To Brine Or Not To Brine (Or To Salt!)
Shhh…I have a secret to tell you. I’ve never brined a turkey. Sure, I’ve brined other things (chicken breasts, pork roasts) but never a turkey. I know brining a turkey is supposed to result in a wonderfully moist bird but I’ve never even thought about attempting it. However, today I have become convinced that I need to try something else: salting a turkey.
First, let’s find out why I don’t brine my turkey. Then we’ll find out about my salting discoveries.
Here are my reasons for not brining turkey:
- My roasted turkey isn’t dry. Really. I’m not bragging here. This has nothing to do with me and everything to do with my parents. As you may know, I grew up working in my parents’ restaurants. During the holiday season we OFTEN catered events requiring roast turkey. We became experts at roasting the perfect bird. And I don’t think I’m biased here. I recall many strangers coming to me as I dished out second-helpings to say that it was the moistest turkey they’d ever eaten. This was admittedly in the days before brining was popular but I still take that to mean that everyone agreed with me: my momma’s turkey was no dry bit of sandy desert. And neither is mine!
- I love me some turkey gravy. Really love. And my experiences with brining have taught me that the drippings you gain cannot, absolutely CANNOT, be used to make gravy (unless of course you’re interested in ocean-flavored gravy). Now of course, if I was smoking or deep-frying my bird, then I would not be getting any drippings to be used as gravy and I might drop this line of argumentation. But for now, under the assumption that I will be roasting (tune in next week to see what I decide to do this year), the lack of good gravy-making drippings makes me want to cry and nobody should cry over roast bird.
- I don’t have that much fridge space. So many of the brining recipes I’ve seen have you put the bird and brine solution in a big container in the fridge. I’m baffled about this. As it is, the day before Thanksgiving when the hubs brings home our turkey I spend an hour rearranging things to find space. And that’s just a turkey. Not a turkey in a big container full of water! For 12-36 hours before Thanksgiving Dinner, when I’ll be feeding 15-20 people, I’m supposed to give up half of my fridge to a container of water? Seriously? Not happening. (Now, I’ll admit here that I have recently found a potential solution to this problem. Alton Brown’s method has the turkey in a drink cooler with the brine and tons of ice. He then puts the whole thing in a cool place. Living in Florida, there aren’t always a lot of cool places around. But I could keep it in my air conditioned kitchen and add ice regularly. Sounds a bit annoying but at least my fridge would not be held hostage).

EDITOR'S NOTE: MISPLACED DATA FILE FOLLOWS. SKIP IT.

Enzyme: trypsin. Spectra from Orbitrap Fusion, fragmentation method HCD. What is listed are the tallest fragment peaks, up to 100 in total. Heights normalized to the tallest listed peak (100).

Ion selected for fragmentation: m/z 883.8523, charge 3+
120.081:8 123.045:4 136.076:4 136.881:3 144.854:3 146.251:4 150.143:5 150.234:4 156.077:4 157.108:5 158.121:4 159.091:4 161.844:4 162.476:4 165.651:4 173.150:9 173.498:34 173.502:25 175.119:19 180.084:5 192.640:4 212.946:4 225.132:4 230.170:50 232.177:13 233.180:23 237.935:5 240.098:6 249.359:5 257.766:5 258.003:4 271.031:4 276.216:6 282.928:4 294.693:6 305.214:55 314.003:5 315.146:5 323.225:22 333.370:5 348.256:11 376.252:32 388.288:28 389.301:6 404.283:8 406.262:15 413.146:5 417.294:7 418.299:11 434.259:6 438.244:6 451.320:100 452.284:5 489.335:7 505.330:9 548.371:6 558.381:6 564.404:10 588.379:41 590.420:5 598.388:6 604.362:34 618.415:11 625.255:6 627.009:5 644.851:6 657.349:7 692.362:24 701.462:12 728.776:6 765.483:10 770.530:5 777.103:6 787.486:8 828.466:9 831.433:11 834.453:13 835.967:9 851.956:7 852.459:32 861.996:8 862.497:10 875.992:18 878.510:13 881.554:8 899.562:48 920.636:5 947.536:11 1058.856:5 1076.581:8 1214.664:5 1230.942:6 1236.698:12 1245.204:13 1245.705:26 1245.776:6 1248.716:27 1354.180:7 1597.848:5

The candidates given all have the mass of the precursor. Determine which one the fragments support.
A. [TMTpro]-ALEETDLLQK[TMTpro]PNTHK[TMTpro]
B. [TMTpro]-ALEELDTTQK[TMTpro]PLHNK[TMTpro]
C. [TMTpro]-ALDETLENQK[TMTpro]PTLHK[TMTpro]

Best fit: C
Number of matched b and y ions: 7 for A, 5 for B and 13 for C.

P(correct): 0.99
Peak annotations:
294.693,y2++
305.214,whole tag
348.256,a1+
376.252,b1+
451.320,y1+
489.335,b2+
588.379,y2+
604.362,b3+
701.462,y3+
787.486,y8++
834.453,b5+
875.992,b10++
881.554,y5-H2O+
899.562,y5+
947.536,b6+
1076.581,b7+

- I don’t like watery meat. When I’ve brined other pieces of meat, I’ve found them juicy but not in a flavorful meat-juice way. Instead, it’s been in a non-flavorful water-juice way. I’ve never heard anyone else talk about this before so I did a big of googling to make sure that my taste buds don’t have a brined-meat-dysfunction. It turns out that I’m not alone here. In fact, this very issue prompted J. Kenji López-Alt, Chief Creative Officer over at Serious Eats, to run a few turkey-brining experiments. It’s fascinating stuff. His results confirm my feelings, backed up with some science to boot! The very way that brining works results in extra flavorless water in the meat. He even tries using broth instead of water to boost some flavor. Unfortunately, science has us by the drumsticks and the broth idea does not work.
So those are my reasons. I don’t brine my turkey and I’m not about to start. However, reading López-Alt’s diligent brining experiments and taste-tests did lead me to discover a new possibility:
Salting the Turkey
It turns out that if you spread a coating of coarse salt over the turkey overnight in the fridge you get many of the benefits of brining (especially near the outer edges of the bird which are the places most likely to dry out during cooking) without that whole water-juice thing.
Additionally, the salted turkey takes up no more room in your fridge than a regular turkey.
However, I’m guessing that the drippings will still be uber-salty and thus the gravy will have an oceany tang. But it’s worth testing. If I can get my mom’s already moist turkey to be even moister AND have a rich turkey gravy to go with it, I’ll experiment all day long!
This weekend I’m going to salt up a whole chicken, roast it and then make some gravy. I’ll let you know how it goes!
Now tell me, do you brine your turkey? Why or why not?